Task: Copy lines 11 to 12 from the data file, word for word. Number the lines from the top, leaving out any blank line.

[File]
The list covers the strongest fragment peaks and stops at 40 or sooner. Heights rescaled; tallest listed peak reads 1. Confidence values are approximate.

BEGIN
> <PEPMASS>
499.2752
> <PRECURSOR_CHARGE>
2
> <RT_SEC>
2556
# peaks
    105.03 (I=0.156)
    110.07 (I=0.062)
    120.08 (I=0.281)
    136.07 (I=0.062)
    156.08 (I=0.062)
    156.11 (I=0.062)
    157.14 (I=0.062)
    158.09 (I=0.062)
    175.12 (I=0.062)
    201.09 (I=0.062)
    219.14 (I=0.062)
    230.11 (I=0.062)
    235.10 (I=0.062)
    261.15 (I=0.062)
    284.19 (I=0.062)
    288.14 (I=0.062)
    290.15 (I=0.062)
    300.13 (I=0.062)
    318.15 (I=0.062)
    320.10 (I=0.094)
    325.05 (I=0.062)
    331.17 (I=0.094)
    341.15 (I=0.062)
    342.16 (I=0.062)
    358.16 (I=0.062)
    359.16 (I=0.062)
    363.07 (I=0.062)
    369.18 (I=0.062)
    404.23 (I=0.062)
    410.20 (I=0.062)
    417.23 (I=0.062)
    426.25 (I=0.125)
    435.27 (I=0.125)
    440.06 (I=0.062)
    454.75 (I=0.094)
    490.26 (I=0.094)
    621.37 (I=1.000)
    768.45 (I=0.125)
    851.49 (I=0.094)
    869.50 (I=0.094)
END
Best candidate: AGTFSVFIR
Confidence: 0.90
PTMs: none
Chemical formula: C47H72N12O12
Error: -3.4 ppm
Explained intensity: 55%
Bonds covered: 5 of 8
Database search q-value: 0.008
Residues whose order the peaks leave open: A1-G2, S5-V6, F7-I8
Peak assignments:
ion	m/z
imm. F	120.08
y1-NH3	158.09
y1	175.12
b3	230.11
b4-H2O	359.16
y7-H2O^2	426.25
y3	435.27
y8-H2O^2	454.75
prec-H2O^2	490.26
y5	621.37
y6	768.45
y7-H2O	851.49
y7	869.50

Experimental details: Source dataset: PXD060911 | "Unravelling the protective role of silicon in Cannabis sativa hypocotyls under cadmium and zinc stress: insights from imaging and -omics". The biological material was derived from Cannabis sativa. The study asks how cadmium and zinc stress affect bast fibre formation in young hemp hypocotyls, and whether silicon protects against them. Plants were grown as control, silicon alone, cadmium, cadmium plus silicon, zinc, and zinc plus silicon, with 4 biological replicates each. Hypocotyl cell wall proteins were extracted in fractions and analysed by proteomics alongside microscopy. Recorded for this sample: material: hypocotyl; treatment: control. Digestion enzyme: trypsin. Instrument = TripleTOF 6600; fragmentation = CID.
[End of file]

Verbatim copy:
    110.07 (I=0.062)
    120.08 (I=0.281)